REDISCOVERING the history of gay and lesbian fiction has never been easier. Thanks to intrepid small publishers such as Valancourt Books of Richmond, Virginia, it has become possible to explore the byways of gay fiction: the many publications that may have caused a great splash on publication but were soon forgotten. For every Forster or Woolf, there were a hundred fellow travelers: authors whose works constitute what the art critic John Ruskin called “the books of the hour,” not “the books of all time” (“Sesame and Lilies,” 1891). Still, there is always the possibility that a long-neglected work, on republication, may strike a wide new readership as falling in the latter category: such as—in the non-gay context—Irène Némirovsky’s Suite Française. GLBT titles from the past often have a vexed and curious publication history too. Take Forster’s Maurice, completed in 1914, but unpublished until 1971 (his own decision).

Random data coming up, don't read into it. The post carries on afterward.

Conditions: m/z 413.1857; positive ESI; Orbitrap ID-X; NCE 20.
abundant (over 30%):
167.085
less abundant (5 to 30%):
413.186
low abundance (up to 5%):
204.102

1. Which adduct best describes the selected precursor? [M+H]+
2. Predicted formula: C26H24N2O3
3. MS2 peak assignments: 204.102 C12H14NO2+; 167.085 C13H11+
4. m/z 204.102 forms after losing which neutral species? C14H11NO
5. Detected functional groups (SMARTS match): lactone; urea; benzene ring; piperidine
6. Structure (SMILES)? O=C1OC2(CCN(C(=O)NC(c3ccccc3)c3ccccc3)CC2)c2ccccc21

There are many good reasons to spend time discovering both the books of the hour and books potentially with greater staying power. Half a dozen recently republished postwar British novels on gay male themes present an irresistible opportunity to reflect and discriminate.
Richard Canning is author or editor of nine books, including an edition of Ronald Firbank’s Vainglory (Penguin Classics, 2012).